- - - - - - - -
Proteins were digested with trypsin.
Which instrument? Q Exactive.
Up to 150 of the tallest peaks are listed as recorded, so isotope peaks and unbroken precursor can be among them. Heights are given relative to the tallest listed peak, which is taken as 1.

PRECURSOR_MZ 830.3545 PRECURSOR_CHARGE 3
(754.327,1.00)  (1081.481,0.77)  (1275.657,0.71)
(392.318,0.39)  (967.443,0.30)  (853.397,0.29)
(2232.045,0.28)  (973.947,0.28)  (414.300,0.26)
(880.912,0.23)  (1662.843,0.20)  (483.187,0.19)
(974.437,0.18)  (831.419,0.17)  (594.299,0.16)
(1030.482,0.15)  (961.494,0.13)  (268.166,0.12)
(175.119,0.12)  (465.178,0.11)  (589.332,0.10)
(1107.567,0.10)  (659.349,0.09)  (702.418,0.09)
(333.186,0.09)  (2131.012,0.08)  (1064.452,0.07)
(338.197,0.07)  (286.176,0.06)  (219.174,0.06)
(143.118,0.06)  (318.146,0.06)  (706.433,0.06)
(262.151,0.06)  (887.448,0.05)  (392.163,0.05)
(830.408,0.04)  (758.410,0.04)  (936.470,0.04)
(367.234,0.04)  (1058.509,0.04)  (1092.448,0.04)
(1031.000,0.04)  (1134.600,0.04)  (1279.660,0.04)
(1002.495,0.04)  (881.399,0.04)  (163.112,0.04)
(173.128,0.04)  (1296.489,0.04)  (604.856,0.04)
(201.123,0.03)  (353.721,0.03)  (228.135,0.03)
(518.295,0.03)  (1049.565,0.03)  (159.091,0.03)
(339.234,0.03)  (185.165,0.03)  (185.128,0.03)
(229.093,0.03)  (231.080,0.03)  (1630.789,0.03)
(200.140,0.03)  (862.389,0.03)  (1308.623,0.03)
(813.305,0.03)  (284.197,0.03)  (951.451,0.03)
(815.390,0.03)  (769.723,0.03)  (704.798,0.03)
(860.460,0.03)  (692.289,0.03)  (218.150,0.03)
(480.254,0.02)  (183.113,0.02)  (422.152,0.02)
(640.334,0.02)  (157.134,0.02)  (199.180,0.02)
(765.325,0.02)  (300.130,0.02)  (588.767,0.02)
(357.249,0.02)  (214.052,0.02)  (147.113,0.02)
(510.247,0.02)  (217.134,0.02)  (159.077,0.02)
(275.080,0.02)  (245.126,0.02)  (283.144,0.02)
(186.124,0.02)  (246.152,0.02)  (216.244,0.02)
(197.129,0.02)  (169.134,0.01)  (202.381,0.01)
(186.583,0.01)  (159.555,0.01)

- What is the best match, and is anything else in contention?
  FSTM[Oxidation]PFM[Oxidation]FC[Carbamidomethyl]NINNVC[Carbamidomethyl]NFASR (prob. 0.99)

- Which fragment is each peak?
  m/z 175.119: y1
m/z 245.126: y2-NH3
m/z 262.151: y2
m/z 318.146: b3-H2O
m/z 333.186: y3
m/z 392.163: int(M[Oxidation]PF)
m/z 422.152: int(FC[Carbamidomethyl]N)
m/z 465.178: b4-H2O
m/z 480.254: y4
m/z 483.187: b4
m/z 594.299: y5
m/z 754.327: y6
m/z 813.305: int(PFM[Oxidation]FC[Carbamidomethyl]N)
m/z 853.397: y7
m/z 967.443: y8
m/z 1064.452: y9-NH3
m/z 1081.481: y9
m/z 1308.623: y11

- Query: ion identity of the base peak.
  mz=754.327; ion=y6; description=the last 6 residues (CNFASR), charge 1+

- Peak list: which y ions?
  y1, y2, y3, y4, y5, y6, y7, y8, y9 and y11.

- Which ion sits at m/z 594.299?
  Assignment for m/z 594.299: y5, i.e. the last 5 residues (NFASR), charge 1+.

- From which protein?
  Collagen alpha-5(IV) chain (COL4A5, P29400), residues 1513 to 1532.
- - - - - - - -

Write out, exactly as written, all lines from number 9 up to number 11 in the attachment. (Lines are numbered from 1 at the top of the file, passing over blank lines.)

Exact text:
(974.437,0.18)  (831.419,0.17)  (594.299,0.16)
(1030.482,0.15)  (961.494,0.13)  (268.166,0.12)
(175.119,0.12)  (465.178,0.11)  (589.332,0.10)